Accountable to more than just themselves

Popper and his followers were unique in seizing a glaring weakness in Kuhn’s theory: Kuhnian normal science was a politically primitive social formation that combined qualities of the Mafia, a royal dynasty and a religious order. It lacked the sort of constitutional safeguards that we take for granted in modern democracies that regularly force politicians to be accountable to more people than just themselves. Scientists should be always trying to falsify their theories, just as people should be always invited to find fault in their governments and consider alternatives – and not simply wait until the government can no longer hide its mistakes. This notoriously led Popper and his students to be equal opportunity fault-finders across the natural and social sciences. [46]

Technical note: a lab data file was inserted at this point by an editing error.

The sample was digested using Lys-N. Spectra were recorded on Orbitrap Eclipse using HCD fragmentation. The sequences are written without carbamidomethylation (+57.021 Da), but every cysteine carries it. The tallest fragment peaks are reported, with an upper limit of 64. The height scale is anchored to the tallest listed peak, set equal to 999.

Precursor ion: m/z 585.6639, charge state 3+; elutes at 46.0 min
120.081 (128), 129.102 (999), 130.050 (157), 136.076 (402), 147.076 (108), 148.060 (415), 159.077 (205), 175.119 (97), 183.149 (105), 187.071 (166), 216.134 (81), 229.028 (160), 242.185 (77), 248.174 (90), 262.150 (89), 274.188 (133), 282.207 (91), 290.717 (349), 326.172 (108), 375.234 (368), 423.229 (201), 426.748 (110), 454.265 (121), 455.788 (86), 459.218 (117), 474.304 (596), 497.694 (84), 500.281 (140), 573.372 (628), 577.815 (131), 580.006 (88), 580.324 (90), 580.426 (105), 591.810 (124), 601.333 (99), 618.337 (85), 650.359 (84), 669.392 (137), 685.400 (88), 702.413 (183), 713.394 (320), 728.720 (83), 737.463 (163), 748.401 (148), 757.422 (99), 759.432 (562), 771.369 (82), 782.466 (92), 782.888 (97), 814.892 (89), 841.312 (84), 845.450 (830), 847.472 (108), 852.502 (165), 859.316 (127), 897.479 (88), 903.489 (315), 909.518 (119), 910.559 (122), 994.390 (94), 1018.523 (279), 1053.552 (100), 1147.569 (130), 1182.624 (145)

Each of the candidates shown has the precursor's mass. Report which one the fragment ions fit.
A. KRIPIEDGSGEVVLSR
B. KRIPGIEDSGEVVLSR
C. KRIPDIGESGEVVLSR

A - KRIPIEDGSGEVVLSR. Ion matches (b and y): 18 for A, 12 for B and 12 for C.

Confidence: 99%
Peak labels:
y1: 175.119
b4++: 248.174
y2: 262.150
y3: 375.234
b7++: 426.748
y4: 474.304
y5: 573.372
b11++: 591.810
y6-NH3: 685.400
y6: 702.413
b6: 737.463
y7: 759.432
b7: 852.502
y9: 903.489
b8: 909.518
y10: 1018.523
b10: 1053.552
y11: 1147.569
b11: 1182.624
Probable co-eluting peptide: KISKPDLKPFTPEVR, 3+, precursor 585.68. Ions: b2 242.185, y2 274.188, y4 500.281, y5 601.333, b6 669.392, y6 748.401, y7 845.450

More or less corrupt versions of the scientific ideal

Whereas actual scientific communities existed for Popper only as more or less corrupt versions of the scientific ideal, for Kuhn the scientific ideal is whatever has historically emerged as the dominant scientific communities. [6]

Alternative expressions of the open society

Once Popper’s philosophy of science is read alongside his political philosophy, it becomes clear that scientific inquiry and democratic politics are meant to be alternative expressions of what Popper called ‘the open society’.

… The open society is one whose members, like the citizens of classical Athens, treat openness to criticism and change as a personal ethic and a civic duty. [26]

Kuhnian success

In the last twenty years, however, a new generation has come to dominate the history, philosohpy and sociology of science. They take Structure as the unproblematic foundation for its inquiries – as if the original criticisms had never been made. Certainly Kuhn never answered the criticisms, and the current generation of science studies practitioners is sufficiently beholden to Structure not to want to answer them. One thing must be said in Kuhn’s behalf: he succeeded according to the terms set out by his own theory. [40−1]